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Monday, 24 October 2016


World literature attacking Saakashvili

2010-09-15 18:15

7591.jpegInternational Pen Club writers tried to make Georgian president ashamed. In their open letter they criticize the break-up of a peaceful protest action arranged by three Georgian poets who "renamed" George Bush Street into Walt Whitman Street using black paint in August. The poets were detained and fined. The amount of fine seems to be absurd for the civilized world. Besides, one of the poets joined the ranks of unemployed. Pen Club is indignant at the Georgian courts and employers' unfairness.

Words are not always as effective as a police baton or material punishment, and the latter seems to produce a greater effect in the "poets-government" duel in Georgia.


Irakly Kakabadze, who is famous for his freethinking and pacifism, together with his associates had to pay for the action in Bush Street. He only wanted to stress that no one should bow to such military ideologist as the former US leader. Better recite lyrics. There were bruises on the poet's shoulder after it was "patted" by the gallant Georgian patrols. Besides, each poet was fined and one of them even lost his job. The advocacy of five local human rights organizations who tried to protect American citizen Kakabadze had no effect.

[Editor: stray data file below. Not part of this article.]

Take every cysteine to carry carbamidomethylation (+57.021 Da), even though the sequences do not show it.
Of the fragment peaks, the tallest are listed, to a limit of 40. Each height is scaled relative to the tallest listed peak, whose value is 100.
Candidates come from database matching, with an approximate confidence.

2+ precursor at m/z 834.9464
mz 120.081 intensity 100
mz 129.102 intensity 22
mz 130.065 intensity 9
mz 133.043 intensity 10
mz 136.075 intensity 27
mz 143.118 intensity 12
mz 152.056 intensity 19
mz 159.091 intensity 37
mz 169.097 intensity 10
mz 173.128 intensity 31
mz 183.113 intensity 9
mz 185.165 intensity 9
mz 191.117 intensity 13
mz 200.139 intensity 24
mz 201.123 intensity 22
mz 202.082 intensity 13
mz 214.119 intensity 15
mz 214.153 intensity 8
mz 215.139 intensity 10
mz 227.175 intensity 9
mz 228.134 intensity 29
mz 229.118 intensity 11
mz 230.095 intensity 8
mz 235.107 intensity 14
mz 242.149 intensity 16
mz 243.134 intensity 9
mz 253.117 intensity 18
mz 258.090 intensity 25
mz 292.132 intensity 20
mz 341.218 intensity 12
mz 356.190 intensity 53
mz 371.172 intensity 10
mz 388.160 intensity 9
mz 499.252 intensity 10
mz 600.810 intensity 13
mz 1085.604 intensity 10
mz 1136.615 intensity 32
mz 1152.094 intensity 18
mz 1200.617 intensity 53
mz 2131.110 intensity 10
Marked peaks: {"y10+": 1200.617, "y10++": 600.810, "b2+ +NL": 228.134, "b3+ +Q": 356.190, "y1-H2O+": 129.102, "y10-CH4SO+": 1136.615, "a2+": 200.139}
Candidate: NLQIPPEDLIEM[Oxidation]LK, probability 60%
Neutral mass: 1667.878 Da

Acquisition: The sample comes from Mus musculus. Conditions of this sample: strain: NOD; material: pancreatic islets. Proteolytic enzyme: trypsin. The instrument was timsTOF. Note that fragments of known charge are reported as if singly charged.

Georgian "freedom of speech" was a shock for the international Pen Club, of which Irakly Kakabadze is a member. The association of writers, essay writers and novelists composed two reprobative letters and addressed them to Mikheil Saakashvili. The "strong protest" is expressed not only in the name of Pen Club but also on behalf of the Union of Journalists.

The authors of the message do not understand why Irakly Kakabadze, Shota Gagarin and Alexi Chigvinadze were convicted under Article 173 of Administrative Code for "deliberate disobedience to the police". There is a video record, by the way, showing the action and the way its participants obediently get into the car. However, the Georgian court refused to accept this record as evidence for some reason.

The writers are also indignant at the 400-lari fine (about 250 dollars). The civilized world wouldn't charge more than 30 dollars for such tricks and would never put the violators in prison, the letter goes.

"These are well-known poets with an active citizen's position who often use non-violent actions of civil disobedience to show protest. Such peaceful demonstrators are often detained but the trial upon them is unfair, the incidents causing wide resonance not only in Georgia but also among the writers of international community", - the letter says.

The writers are also concerned about the public attitude towards such actions because one of the poets was dismissed in the result of the scandal.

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